Goddammit, the body was still warm. Her keys and half-opened purse were on the floor, and the ruins of a business outfit pillowed her mutilated body. It looked like the killer had surprised her as she arrived home from work. There was no sign of forced entry, which meant she had thought she had reason to trust him. Had the killer posed as a utility or maintenance worker, or was he an acquaintance?

If Riehl didn’t find anybody else to open the whoop-ass on, he could always save it for himself. If he had made the connections a little faster, if he had heard back from the Jacksonville PD a little sooner, if he had run the internet database searches right away instead of jawing over ideas with his new boss, Wyr sentinel and gryphon Bayne, this pretty lady might still be alive.

Goddammit, this was partly his fault.

He needed to call HQ, but… Riehl did a slow swivel, his sharp eyes noting every detail of the place. The vic’s home was a tiny, postage stamp-sized one-bedroom on the top floor of a four-story walk-up. It was furnished with space-saving IKEA décor. To Riehl, the vic had kept the apartment so warm it felt stifling. A flat screen TV was mounted on one wall. Every small-apartment dweller in New York must have cheered when that innovation came out. There were plants and books and shit, such as a tangle of female frippery on a bedroom dresser. He nudged closets open and they were full of normal stuff—clothes, shoes, coats and a few umbrellas, and small boxes. A Thursday paper was folded on a Barbie doll-sized dinette table, alongside an open box of holiday decorations with an elegant feathered and sequined half-mask perched on top.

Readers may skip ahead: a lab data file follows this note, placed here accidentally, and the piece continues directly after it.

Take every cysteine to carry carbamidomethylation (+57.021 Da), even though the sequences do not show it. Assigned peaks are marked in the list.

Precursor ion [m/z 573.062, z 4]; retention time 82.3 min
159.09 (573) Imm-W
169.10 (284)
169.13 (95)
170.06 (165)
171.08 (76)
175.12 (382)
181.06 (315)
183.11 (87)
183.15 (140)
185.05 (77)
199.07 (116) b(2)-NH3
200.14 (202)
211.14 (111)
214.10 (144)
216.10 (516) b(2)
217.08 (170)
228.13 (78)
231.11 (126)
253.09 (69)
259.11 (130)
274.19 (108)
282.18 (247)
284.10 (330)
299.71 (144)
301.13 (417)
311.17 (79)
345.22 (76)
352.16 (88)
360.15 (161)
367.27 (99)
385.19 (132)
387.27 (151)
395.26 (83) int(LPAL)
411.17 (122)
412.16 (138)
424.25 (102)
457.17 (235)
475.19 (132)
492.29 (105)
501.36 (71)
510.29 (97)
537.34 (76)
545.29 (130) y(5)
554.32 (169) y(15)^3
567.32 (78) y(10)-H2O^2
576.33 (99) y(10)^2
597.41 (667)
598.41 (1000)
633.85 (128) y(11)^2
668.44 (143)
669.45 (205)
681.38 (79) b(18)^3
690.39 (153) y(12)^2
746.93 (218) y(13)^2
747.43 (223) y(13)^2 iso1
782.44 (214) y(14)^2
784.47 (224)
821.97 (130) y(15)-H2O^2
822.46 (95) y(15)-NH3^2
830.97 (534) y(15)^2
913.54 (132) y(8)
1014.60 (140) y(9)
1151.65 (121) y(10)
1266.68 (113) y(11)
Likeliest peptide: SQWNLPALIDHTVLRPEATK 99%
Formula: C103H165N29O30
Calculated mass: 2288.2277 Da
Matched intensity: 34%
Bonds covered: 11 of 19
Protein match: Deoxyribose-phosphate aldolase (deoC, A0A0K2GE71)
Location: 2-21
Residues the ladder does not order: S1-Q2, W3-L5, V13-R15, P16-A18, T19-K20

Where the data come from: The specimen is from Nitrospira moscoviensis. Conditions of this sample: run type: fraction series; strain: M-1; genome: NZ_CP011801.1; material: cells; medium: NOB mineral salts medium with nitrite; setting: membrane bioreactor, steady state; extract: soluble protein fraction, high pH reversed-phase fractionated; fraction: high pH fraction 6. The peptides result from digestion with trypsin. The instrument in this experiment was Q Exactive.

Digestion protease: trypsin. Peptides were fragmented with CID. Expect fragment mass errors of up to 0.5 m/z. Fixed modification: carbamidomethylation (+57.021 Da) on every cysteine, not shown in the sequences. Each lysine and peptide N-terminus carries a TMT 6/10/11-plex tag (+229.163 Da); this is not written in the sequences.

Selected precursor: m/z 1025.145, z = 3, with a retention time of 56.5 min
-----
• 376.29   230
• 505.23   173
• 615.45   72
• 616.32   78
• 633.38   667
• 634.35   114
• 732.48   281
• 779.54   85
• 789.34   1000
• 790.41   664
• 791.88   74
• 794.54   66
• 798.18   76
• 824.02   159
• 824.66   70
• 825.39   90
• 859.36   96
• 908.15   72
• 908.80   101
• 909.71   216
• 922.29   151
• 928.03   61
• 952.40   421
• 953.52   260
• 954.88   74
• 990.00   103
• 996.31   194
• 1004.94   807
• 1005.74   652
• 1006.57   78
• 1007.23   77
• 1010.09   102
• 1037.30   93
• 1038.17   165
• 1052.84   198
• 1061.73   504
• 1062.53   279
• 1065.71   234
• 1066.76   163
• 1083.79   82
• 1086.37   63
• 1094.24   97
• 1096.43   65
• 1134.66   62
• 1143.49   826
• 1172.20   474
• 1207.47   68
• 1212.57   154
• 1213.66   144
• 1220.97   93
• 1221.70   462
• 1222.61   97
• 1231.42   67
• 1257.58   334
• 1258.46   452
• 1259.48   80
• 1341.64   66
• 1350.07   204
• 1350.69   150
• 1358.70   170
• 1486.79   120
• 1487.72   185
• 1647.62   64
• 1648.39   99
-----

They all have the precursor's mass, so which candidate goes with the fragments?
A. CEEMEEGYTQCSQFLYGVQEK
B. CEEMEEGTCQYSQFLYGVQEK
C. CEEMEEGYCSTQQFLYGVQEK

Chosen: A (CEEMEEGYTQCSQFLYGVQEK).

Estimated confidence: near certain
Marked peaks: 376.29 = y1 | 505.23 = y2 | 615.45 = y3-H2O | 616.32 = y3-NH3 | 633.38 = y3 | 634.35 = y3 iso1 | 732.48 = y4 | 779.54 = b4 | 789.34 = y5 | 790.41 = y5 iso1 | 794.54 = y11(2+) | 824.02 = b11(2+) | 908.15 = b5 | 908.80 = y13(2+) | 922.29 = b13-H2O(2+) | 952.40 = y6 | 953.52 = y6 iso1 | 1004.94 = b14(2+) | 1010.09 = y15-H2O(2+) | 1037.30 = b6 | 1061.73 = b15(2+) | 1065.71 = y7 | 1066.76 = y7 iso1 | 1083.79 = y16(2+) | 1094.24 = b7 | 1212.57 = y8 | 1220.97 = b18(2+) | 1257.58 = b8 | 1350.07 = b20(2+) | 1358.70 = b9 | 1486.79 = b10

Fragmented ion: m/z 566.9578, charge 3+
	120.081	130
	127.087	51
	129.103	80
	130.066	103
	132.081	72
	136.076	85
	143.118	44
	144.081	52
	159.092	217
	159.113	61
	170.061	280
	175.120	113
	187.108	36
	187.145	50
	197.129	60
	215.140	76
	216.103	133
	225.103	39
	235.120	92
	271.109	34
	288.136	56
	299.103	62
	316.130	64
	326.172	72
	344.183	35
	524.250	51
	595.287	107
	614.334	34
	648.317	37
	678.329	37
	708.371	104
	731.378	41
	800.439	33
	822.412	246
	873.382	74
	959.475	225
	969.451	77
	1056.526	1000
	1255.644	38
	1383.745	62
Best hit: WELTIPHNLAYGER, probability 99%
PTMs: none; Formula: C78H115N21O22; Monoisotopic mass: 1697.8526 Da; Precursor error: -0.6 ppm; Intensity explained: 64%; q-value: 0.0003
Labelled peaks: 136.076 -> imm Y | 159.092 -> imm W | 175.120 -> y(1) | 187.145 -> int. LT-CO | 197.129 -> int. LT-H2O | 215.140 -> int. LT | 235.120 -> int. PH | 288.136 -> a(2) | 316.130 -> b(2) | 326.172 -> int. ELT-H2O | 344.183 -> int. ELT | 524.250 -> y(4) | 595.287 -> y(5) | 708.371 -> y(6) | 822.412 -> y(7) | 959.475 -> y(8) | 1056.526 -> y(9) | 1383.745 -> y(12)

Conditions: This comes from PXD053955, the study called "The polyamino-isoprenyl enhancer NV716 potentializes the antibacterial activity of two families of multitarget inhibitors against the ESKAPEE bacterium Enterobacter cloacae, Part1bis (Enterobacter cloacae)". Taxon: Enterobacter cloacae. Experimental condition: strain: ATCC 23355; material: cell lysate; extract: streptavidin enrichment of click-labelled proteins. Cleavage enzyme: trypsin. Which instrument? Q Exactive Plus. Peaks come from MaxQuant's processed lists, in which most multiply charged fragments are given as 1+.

Christians had Christmas, Jews had Hanukkah, and the universal African holiday celebration was Kwanzaa. For the Elder Races, winter solstice was the time to celebrate the seven Primal Powers in the Masque of the Gods. The vic had been in the middle of decorating her home for next week’s Festival of the Masque. Maybe she had planned on attending one of the many balls that were held throughout the city. The mask was a nice one, the kind one wore and passed down to one’s kids. It had set someone back a paycheck or two. Maybe she had looked at it with happy memories and anticipation.

All in all, the apartment was pretty typical for the city, and a perfectly charming place for a petite, 135-pound single female like the vic. Riehl stood six-foot-five and topped 263. He had only recently decided to domesticate himself from ninety-six roaming years spent as a captain in the Wyr lord Dragos Cuelebre’s army. He was used to a rugged lifestyle and spending a lot of time outdoors, often in inclement weather. To him the small overheated place felt claustrophobic.

There was no doubt in his mind the killing itself was the reason for the invasion. Her jewelry still lay scattered on the dresser and the corner of a wallet was visible in her open purse. It looked like nothing had been taken, unless the killer had snipped off a little something from one of the organs to keep as a souvenir, which would have to be determined by an autopsy.

He just couldn’t shake the sense of someone else being present. He was looking for some kind of fricking giveaway. Someone’s eye peering out from behind a closet door, or a webcam stuffed in a cute pink bunny. He even scoped the snow-covered scene outside the window to see if someone was watching from another building.

As he searched he took in deep, even, deliberate breaths. The heavy copper scent of blood pervaded everything. It all but buried the vic’s normal scent. There were other odors that he classified as normal and dismissed, like the faint lingering scent of fried fish and some floral stink that came from a bowl of potpourri. If Riehl had been in his Wyr form, his wolf would have had a sneezing fit at the potpourri and looked for the fish to roll in.

He noted